Guest Post from Jim Spadaccini on Computer-Based Exhibits
Jim Spadaccini is the Director of Ideum and Principal Investigator for the NSF-funded Open Exhibits initiative. In the last century, he was Director of Interactive Media at the Exploratorium. Jim was kind enough to share some thoughts about computers and exhibits with ExhibiTricks readers:
Computer-Based Exhibits: Challenges and Changes
Having been in the field for nearly 20 years, I have to admit many of the computer-based exhibits developed by and for museums have fallen short of expectations.
Most computer interactives found in museums are isolating, information-heavy experiences: single-user kiosks with layers of text, images, and the occasional video.
Most exhibit developers would agree that good exhibits, generally, are ones that encourage visitor engagement and social interaction. These exhibits tend to be more experiential than informational.
While I believe computer-based exhibits have not lived up to their promise, I also believe that is beginning to change.
Multitouch screens, gestural interfaces, and intuitive multiuser interactions are emerging. Multiple screens, spherical displays, networked exhibits, and other more compelling computer-based installations are becoming more common.
( A group of visitors to Adventure Science Center in Nashville Tennessee, gather around 100” multitouch, multiuser exhibit exploring the EM Spectrum.)
These more complex installations don’t ensure that an exhibit is more engaging, but many of these technologies simply weren’t available or were prohibitively expensive back in the ‘90s. It’s great to have new options .
While these changes are very positive, a number of challenges still remain when it comes to computer-based exhibits.
Computer-based exhibits are expensive to develop; they quickly go out of date and are rarely updated. Also, the software is almost never shared between museums. (There isn’t really a software equivalent of the Exploratorium Cookbooks or the ASTC Cheapbooks.)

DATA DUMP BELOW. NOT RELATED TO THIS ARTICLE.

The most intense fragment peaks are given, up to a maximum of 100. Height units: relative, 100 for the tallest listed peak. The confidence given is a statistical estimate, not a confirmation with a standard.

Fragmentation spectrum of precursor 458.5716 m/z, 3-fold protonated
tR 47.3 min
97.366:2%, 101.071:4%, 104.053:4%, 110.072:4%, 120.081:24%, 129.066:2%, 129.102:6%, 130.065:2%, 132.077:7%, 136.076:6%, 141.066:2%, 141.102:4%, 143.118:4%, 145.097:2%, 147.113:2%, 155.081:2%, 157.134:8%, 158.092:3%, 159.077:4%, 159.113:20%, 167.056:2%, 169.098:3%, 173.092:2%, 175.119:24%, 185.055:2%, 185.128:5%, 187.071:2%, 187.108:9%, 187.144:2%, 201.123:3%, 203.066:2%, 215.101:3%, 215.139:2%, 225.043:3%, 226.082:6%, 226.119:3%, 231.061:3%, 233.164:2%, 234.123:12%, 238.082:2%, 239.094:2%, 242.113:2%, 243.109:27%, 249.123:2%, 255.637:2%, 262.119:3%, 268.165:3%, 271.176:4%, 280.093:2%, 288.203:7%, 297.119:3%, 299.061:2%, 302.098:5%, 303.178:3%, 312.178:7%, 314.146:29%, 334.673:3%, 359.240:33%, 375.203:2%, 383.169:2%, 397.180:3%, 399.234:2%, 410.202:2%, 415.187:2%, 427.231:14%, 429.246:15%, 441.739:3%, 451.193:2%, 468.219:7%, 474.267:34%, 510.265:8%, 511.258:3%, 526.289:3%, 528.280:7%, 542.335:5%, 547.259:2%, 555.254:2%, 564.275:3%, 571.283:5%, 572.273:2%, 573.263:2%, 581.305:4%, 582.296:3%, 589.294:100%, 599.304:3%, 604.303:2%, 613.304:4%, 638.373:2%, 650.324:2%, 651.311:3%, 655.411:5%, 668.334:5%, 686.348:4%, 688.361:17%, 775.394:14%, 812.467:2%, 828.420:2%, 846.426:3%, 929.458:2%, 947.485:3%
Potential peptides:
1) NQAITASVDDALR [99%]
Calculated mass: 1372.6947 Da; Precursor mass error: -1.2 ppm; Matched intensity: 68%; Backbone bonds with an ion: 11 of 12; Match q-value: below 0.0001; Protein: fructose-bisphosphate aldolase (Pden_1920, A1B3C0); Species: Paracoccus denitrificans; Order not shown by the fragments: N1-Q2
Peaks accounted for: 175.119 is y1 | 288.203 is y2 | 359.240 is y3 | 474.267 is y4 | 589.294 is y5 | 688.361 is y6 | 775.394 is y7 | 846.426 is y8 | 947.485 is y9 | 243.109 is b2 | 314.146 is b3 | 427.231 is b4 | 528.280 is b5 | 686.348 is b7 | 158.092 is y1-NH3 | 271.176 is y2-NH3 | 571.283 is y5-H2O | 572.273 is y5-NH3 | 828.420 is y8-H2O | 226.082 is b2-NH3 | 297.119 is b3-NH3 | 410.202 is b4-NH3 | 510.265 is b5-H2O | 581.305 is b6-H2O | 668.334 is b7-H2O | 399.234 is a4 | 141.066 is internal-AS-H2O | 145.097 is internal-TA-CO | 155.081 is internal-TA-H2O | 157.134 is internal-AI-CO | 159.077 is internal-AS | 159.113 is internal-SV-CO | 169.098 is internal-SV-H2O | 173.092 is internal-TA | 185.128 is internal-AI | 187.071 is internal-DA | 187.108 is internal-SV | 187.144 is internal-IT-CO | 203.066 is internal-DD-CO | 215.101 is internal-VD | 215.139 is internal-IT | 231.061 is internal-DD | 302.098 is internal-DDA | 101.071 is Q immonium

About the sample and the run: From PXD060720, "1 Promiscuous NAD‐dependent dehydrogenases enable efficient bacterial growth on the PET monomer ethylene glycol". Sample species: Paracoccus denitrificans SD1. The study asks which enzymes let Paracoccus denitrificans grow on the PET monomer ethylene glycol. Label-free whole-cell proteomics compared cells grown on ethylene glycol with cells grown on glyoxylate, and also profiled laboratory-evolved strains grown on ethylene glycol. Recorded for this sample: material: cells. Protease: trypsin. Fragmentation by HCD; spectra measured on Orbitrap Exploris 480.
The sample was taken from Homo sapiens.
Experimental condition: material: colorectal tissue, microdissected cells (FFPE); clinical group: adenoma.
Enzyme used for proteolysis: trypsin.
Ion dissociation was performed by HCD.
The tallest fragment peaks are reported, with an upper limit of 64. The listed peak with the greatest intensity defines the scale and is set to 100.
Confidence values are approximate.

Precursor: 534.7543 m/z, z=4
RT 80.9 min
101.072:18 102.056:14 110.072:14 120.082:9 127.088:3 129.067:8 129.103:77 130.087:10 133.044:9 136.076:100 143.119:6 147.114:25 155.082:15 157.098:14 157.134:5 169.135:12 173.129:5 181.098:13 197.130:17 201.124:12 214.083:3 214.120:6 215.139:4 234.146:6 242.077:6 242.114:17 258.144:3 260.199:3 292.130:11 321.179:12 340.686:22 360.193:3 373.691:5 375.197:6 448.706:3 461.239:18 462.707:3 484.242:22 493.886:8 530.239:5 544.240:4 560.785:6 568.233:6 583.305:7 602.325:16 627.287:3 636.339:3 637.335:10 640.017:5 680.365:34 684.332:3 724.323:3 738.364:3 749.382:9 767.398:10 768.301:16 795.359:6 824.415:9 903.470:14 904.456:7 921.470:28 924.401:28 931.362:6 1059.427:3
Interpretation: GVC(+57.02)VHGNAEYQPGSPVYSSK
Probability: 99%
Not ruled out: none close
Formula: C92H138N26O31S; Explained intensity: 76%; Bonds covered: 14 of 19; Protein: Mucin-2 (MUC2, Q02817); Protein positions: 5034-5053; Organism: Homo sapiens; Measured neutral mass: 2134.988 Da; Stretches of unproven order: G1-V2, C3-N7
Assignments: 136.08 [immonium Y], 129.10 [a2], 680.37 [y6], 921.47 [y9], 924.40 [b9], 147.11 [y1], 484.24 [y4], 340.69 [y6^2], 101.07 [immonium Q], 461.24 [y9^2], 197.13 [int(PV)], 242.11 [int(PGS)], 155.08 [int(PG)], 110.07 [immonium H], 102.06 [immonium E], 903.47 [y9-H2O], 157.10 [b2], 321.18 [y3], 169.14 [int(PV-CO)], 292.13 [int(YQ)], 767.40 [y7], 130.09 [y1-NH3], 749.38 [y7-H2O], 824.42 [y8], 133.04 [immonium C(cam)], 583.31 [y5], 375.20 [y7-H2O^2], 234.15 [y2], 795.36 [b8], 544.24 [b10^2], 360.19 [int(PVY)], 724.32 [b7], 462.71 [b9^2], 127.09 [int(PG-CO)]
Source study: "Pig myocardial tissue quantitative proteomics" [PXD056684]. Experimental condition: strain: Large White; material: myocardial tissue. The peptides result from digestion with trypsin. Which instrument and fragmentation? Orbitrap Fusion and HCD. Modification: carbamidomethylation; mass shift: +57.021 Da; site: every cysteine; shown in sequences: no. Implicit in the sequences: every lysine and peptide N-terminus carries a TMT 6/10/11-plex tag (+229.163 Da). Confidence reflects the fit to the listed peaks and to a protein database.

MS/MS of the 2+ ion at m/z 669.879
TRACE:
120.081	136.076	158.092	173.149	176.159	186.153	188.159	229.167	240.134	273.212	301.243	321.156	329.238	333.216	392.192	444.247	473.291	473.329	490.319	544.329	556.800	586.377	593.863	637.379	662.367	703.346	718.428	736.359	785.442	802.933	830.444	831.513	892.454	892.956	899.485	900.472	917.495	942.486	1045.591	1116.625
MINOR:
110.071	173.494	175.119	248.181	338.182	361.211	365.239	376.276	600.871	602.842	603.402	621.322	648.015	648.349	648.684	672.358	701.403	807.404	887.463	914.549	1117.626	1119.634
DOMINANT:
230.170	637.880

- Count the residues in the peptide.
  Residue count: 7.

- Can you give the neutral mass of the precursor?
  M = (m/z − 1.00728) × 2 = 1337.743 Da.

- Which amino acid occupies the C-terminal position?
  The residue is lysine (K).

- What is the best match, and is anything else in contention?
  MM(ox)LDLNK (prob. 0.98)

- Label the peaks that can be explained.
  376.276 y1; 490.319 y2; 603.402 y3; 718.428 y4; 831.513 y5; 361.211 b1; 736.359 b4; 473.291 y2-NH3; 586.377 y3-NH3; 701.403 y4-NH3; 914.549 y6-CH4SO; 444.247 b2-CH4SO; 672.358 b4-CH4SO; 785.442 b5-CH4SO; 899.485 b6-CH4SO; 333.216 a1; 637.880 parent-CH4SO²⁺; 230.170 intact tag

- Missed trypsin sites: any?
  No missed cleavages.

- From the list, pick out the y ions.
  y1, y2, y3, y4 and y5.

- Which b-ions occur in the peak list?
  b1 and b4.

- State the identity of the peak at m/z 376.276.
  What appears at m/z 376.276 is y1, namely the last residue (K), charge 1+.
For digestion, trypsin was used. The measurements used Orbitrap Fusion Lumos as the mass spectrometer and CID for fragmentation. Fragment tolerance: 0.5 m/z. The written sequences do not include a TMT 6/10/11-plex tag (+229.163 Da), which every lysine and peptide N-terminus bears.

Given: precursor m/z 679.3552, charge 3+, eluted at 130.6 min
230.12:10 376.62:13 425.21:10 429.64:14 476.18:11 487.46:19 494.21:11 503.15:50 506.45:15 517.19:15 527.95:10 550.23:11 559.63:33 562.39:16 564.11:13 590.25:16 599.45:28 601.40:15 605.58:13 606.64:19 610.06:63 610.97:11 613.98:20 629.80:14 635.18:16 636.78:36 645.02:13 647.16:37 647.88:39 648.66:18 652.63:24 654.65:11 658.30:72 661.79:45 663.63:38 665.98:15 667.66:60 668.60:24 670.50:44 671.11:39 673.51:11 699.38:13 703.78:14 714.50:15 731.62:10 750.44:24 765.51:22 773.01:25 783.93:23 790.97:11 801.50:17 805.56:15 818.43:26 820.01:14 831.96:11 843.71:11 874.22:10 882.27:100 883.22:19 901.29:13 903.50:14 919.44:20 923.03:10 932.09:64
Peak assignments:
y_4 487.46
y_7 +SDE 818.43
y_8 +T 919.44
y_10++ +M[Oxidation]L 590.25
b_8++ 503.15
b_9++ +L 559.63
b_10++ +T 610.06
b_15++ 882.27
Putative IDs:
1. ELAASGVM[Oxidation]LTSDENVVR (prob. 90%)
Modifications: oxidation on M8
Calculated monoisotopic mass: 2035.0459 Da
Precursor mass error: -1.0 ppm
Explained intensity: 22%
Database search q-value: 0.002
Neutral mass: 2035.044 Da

Like other types of exhibits, computer-based ones are also rarely evaluated. Since by their nature they use new technology, it can be especially hard to try to anticipate and shape the visitor experience.
While these issues are deeply rooted in the field, the open source software movement has provided a model that can help with some of these challenges. Last fall, Ideum and several museum partners were awarded a National Science Foundation grant for an open source software initiative called Open Exhibits . I’m hoping that this initiative can make a significant contribution to the field.
Open Exhibits provides free software modules, templates and eventually whole exhibits to museums and other educational organizations. The project focuses on mostly multitouch and multiuser software. Right now there are software modules that handle images and video and connect with sites like YouTube and Flickr. These modules are multitouch- and multiuser-enabled.
We are also developing other types of software, such as an innovative way to connect with databases (OpenAPI) and this week we are going to release a module that allows easy offering for Microsoft’s gesture-based Kinect camera system. (Check out this Ideum blog post for more info.)
(The author tries out the new Open Exhibits module for Microsoft Kinect motion controller system. This free module will allow the $150 Kinect device to connect to virtually any Open Exhibit software module.)
We are focusing on emerging technology with an emphasis on physical computing. We are looking to help build a platform that will allow museum professionals to create the next generation of computer-based interactives. For now, we are doing most of the development, but we are nurturing a community site that will hopefully empower others to develop their own computer-based exhibits.
The Open Exhibits project was funded in September 2010 and within 45 days we launched the community website. Now, just 63 days later, we have over 400 members, have had over 1,000 software downloads, and we are beginning to get contributions from other Open Exhibits members. (You can see these numbers change in real time on our website, which has a dashboard design.)
Along with software, the site contains research and survey results and other practical information for designers and developers. We will be publishing many of the findings from the research and evaluation components of the project.
Open Exhibits is a three-year project, so we have nearly 1,000 days left to continue to grow and facilitate the community and to hopefully make an impact.
Please check out Open Exhibits at: www.openexhibits.org, and join us!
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